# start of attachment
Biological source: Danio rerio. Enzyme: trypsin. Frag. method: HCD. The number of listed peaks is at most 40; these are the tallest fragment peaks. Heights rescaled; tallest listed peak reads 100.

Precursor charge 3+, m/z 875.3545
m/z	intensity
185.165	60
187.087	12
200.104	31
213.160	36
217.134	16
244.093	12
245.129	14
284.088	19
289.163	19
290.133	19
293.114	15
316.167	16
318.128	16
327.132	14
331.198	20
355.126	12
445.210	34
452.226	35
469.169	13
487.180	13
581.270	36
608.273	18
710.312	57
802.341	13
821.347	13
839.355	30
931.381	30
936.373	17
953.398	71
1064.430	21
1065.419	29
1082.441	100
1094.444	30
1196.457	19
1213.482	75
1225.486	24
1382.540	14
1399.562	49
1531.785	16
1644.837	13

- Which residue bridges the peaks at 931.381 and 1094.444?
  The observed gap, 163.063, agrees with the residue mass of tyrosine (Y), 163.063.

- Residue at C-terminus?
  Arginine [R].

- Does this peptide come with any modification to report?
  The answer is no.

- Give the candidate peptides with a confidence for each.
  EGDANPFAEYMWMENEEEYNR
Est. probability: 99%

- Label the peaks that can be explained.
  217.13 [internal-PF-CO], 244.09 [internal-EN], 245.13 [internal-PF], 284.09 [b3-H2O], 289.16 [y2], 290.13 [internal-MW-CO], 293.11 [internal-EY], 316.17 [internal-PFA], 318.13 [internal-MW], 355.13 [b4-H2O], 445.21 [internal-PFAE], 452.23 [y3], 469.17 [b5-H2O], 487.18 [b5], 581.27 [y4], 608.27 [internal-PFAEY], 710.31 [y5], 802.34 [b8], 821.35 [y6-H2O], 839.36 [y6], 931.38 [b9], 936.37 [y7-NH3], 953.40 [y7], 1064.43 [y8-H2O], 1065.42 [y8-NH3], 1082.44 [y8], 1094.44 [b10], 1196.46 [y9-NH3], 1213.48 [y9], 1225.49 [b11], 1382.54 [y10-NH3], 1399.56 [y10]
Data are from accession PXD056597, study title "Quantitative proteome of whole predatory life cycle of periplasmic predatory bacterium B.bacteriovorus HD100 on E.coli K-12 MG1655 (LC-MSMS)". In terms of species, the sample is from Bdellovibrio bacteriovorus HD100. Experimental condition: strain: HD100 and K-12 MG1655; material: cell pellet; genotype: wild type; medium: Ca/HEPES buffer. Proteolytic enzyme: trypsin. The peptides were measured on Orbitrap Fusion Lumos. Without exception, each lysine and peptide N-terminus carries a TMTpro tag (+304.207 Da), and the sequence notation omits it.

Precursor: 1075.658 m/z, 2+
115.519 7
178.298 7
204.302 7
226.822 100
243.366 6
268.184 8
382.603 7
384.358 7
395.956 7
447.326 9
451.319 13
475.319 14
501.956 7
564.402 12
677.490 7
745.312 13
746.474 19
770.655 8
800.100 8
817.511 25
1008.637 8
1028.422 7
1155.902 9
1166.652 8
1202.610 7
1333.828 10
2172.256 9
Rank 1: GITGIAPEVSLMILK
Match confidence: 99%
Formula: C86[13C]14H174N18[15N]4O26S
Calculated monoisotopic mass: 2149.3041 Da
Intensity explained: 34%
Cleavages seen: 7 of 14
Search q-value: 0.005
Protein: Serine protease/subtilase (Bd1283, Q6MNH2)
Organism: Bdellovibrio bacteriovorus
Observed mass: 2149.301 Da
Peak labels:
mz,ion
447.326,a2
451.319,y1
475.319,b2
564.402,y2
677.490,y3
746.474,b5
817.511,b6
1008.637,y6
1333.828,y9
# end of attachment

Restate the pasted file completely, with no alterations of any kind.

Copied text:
Biological source: Danio rerio. Enzyme: trypsin. Frag. method: HCD. The number of listed peaks is at most 40; these are the tallest fragment peaks. Heights rescaled; tallest listed peak reads 100.

Precursor charge 3+, m/z 875.3545
m/z	intensity
185.165	60
187.087	12
200.104	31
213.160	36
217.134	16
244.093	12
245.129	14
284.088	19
289.163	19
290.133	19
293.114	15
316.167	16
318.128	16
327.132	14
331.198	20
355.126	12
445.210	34
452.226	35
469.169	13
487.180	13
581.270	36
608.273	18
710.312	57
802.341	13
821.347	13
839.355	30
931.381	30
936.373	17
953.398	71
1064.430	21
1065.419	29
1082.441	100
1094.444	30
1196.457	19
1213.482	75
1225.486	24
1382.540	14
1399.562	49
1531.785	16
1644.837	13

- Which residue bridges the peaks at 931.381 and 1094.444?
  The observed gap, 163.063, agrees with the residue mass of tyrosine (Y), 163.063.

- Residue at C-terminus?
  Arginine [R].

- Does this peptide come with any modification to report?
  The answer is no.

- Give the candidate peptides with a confidence for each.
  EGDANPFAEYMWMENEEEYNR
Est. probability: 99%

- Label the peaks that can be explained.
  217.13 [internal-PF-CO], 244.09 [internal-EN], 245.13 [internal-PF], 284.09 [b3-H2O], 289.16 [y2], 290.13 [internal-MW-CO], 293.11 [internal-EY], 316.17 [internal-PFA], 318.13 [internal-MW], 355.13 [b4-H2O], 445.21 [internal-PFAE], 452.23 [y3], 469.17 [b5-H2O], 487.18 [b5], 581.27 [y4], 608.27 [internal-PFAEY], 710.31 [y5], 802.34 [b8], 821.35 [y6-H2O], 839.36 [y6], 931.38 [b9], 936.37 [y7-NH3], 953.40 [y7], 1064.43 [y8-H2O], 1065.42 [y8-NH3], 1082.44 [y8], 1094.44 [b10], 1196.46 [y9-NH3], 1213.48 [y9], 1225.49 [b11], 1382.54 [y10-NH3], 1399.56 [y10]
Data are from accession PXD056597, study title "Quantitative proteome of whole predatory life cycle of periplasmic predatory bacterium B.bacteriovorus HD100 on E.coli K-12 MG1655 (LC-MSMS)". In terms of species, the sample is from Bdellovibrio bacteriovorus HD100. Experimental condition: strain: HD100 and K-12 MG1655; material: cell pellet; genotype: wild type; medium: Ca/HEPES buffer. Proteolytic enzyme: trypsin. The peptides were measured on Orbitrap Fusion Lumos. Without exception, each lysine and peptide N-terminus carries a TMTpro tag (+304.207 Da), and the sequence notation omits it.

Precursor: 1075.658 m/z, 2+
115.519 7
178.298 7
204.302 7
226.822 100
243.366 6
268.184 8
382.603 7
384.358 7
395.956 7
447.326 9
451.319 13
475.319 14
501.956 7
564.402 12
677.490 7
745.312 13
746.474 19
770.655 8
800.100 8
817.511 25
1008.637 8
1028.422 7
1155.902 9
1166.652 8
1202.610 7
1333.828 10
2172.256 9
Rank 1: GITGIAPEVSLMILK
Match confidence: 99%
Formula: C86[13C]14H174N18[15N]4O26S
Calculated monoisotopic mass: 2149.3041 Da
Intensity explained: 34%
Cleavages seen: 7 of 14
Search q-value: 0.005
Protein: Serine protease/subtilase (Bd1283, Q6MNH2)
Organism: Bdellovibrio bacteriovorus
Observed mass: 2149.301 Da
Peak labels:
mz,ion
447.326,a2
451.319,y1
475.319,b2
564.402,y2
677.490,y3
746.474,b5
817.511,b6
1008.637,y6
1333.828,y9